Workers and small business owners in Sulaimani, Erbil, Halabja and Duhok are struggling to make ends meet as the economic crisis continues.
“I swear to God, I have made only 5,000 dinars since the morning,” one man said from the streets of Sulaimani city, where he sells goods at the side of the road.
Daily labourers in the city are struggling to even find work.
“I came to work at 5 am in the morning. The sun has just risen. No one has come to hire me. I will wait until 9 or 10 am. If there is no one to hire me, I will be forced to go back home,” said Kamal Salim.
“Sometimes I am hired only twice a week. Sometimes I am never hired,” he added.
“I sat down in the shop for three hours and a half. I just sold dates for 4,000 dinars. Who can I feed with this money?” said a vendor in the city.
It is not only the employed who are suffering.
Widow Fatima Mohammed has not bought chicken for weeks. She lost her job a month ago.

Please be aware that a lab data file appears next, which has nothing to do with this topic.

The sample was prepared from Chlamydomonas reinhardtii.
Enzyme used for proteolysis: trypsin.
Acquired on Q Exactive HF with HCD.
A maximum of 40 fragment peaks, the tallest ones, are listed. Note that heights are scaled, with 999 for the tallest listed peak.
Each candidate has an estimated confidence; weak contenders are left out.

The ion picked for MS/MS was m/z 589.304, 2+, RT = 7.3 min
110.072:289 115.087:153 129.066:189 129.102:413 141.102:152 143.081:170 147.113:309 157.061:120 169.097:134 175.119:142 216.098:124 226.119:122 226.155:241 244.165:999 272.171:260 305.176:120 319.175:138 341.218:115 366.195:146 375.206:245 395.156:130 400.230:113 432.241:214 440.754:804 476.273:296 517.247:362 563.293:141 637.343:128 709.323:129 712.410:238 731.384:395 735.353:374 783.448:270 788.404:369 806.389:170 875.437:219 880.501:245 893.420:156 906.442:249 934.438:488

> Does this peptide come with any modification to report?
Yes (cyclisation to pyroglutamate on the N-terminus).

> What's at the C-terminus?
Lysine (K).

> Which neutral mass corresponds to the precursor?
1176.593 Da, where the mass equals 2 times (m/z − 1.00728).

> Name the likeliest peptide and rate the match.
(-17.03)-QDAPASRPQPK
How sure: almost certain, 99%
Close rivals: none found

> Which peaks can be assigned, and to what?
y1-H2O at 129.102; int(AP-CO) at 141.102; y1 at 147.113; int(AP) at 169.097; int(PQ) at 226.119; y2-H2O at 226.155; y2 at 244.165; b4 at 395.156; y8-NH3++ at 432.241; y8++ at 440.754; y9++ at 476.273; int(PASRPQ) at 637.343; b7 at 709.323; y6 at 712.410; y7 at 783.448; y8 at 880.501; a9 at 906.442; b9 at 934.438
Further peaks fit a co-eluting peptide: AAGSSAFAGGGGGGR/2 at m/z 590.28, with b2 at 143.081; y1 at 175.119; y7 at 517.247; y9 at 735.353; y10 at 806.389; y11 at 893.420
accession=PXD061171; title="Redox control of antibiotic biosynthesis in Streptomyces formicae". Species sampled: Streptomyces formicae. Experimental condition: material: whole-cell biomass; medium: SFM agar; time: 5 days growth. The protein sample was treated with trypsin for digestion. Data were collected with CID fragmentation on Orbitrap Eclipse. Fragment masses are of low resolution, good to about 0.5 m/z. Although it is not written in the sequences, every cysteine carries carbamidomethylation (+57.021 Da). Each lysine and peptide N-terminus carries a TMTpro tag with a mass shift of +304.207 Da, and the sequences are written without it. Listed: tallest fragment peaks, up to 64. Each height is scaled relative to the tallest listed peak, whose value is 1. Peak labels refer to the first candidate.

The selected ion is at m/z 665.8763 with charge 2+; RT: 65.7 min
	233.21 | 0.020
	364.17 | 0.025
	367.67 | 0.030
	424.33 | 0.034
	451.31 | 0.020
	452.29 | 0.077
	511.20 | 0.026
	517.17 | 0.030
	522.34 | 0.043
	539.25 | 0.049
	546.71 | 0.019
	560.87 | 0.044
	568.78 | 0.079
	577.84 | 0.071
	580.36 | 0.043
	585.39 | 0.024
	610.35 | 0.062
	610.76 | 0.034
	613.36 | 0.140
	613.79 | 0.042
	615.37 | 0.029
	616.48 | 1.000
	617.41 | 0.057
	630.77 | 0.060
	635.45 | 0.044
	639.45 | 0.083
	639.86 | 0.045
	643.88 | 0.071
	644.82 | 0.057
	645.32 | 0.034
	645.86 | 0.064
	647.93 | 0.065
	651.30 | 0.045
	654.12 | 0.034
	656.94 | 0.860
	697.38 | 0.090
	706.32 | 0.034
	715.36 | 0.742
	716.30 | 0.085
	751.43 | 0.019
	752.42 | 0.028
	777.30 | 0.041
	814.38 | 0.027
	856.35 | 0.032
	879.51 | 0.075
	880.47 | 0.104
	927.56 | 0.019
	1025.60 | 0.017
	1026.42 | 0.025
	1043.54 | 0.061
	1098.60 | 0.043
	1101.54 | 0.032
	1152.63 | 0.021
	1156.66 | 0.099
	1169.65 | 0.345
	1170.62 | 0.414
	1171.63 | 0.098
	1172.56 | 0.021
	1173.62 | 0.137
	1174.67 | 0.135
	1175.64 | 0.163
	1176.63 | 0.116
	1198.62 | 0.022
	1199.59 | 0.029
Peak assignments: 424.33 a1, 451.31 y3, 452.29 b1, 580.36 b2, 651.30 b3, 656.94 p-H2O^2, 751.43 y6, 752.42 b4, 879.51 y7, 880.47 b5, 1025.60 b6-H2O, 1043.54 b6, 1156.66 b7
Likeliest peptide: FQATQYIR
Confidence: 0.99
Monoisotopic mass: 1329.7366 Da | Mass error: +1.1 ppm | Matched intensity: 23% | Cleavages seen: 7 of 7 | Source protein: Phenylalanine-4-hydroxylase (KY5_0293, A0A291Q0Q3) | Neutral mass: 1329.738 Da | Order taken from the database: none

“How are you supposed to survive when you don’t have a salary, when you do not have a shop, a car or a house? My life has been filled with hardship,” she said.
I have not been able to buy chicken for a month or two. I swear to God, I have not been able to afford to buy clothes for myself and my children. I wear second-hand clothes.
The Kurdistan Region’s economic woes have deepened in recent months amid ongoing budget disputes with Baghdad. Erbil relies on its share of federal funds to pay its civil servants.
Kurdistan Regional Government (KRG) civil servants went unpaid for much of 2020, and the government has been unable to pay its employees in full and on time for over five years.
The economic situation has worsened with the COVID-19 pandemic, which saw oil prices plummet and the ensuing devaluation of the dinar – forcing up the price of goods.